Parents struggle to pay out of home placement, state spends $10 million to collect $3 million

Michelle’s son played hockey and raced motocross. He was from all accounts a normal teenager, but then something happened his parents never expected.

“When he was 14, he was the victim of a traumatic experience and then almost immediately his personality changed,” his mom said.

A couple years later he committed a serious crime and got a nine month stay in juvenile detention. Then, she got the bill. It was $7,000 a month, for approximately nine months, totaling $63,000. 

“It was such a huge amount of money and it’s something our son did that we are almost getting punished for as well,” Michelle said. “If you’re an adult in prison you don’t have to pay for it.”

Her family eventually negotiated the total amount down to $23,000.

Roland’s son was in foster care for three years. He got a bill too, adjusted for his low income, for nearly $4,000. 

"Last year was horrible. I couldn’t see my own son," he told the Fox 9 Investigators. “It’s a travesty.”


When children are placed outside the home, whether it is in some kind of foster care, a group home, treatment center, or juvenile detention, there’s a taxpayer cost.

And in Minnesota, like every other state, counties will attempt to recoup that money from the parents or guardians. In fact, the Federal Government pays 66 percent of the cost of trying to collect the money.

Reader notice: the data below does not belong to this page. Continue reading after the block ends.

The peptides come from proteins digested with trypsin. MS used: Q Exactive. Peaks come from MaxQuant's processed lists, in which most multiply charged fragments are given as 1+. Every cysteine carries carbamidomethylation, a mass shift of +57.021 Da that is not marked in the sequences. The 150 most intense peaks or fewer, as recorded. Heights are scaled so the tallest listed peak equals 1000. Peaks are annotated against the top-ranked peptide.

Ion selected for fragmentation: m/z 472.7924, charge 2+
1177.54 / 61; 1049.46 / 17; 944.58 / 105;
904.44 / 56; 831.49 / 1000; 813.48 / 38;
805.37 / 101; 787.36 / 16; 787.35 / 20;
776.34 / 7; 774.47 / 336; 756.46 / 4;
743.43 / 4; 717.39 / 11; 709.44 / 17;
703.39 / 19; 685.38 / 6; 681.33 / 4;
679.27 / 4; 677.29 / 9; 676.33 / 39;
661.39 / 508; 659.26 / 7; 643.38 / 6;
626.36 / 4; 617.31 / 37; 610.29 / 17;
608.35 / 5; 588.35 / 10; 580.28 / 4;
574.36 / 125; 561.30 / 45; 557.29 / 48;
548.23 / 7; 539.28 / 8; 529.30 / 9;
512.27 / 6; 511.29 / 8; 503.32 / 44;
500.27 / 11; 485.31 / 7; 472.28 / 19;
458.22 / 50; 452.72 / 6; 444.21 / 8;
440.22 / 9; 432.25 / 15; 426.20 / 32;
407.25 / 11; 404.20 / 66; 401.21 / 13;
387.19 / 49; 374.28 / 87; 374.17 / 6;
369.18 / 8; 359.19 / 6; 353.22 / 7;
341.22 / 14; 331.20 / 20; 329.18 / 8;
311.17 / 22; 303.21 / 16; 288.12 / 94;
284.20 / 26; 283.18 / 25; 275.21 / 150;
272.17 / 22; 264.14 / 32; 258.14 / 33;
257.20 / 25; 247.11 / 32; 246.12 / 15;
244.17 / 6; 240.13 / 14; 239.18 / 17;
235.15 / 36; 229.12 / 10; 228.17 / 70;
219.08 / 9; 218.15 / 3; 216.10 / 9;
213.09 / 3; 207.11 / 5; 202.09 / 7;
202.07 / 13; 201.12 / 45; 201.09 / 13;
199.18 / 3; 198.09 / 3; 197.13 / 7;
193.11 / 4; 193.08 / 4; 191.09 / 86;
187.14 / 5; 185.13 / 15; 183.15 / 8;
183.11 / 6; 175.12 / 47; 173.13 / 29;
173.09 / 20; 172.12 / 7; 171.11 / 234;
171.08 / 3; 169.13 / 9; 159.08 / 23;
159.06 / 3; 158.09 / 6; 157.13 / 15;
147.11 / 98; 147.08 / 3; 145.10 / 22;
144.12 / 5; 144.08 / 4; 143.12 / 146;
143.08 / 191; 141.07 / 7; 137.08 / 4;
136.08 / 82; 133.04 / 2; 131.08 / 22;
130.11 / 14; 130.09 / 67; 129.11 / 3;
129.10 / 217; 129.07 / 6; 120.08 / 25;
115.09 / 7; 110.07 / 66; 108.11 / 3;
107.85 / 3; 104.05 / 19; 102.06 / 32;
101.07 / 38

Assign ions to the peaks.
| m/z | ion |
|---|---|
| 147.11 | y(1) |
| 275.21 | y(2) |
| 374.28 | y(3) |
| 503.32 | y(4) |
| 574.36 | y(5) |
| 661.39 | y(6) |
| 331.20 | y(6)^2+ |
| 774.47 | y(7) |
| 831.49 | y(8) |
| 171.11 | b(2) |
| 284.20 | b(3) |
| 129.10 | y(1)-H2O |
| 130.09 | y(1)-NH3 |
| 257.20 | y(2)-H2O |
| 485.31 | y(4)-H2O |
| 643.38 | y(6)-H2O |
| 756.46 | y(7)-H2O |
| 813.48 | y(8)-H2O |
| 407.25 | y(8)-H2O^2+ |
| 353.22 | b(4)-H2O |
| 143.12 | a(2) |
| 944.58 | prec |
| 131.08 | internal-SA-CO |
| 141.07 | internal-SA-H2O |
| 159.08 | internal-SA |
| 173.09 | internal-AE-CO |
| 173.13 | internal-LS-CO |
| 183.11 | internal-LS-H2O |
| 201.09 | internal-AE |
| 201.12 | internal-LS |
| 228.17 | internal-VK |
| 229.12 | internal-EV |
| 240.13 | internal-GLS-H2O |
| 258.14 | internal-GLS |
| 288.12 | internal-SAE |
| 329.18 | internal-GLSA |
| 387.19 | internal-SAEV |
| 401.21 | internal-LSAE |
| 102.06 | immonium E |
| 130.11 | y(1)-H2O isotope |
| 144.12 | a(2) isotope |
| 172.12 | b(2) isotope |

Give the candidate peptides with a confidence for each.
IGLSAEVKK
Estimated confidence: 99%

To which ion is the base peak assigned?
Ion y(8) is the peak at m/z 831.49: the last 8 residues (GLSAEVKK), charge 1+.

For Carol Becker, a former analyst at the Minnesota Department of Human Services (DHS), it didn’t make sense to charge poor parents to take away their kids.

“These are people who are poor, overwhelmingly poor,” she said. “Two-thirds are at the federal poverty level or below. These are parents of kids they can’t feed, are homeless, struggling in school, these are poor families with children.”

Becker was part of a small team measuring the effectiveness of DHS programs.

She was asked to analyze how much it was costing to bill parents for outplacement costs.


The FOX 9 Investigators obtained a draft copy of the study from DHS.

The findings were shocking, but not surprising to anyone in the system.

About 4,500 Minnesota families owed $10.8 million for out of home placement.  The average bill, often adjusted for income, was $1,174.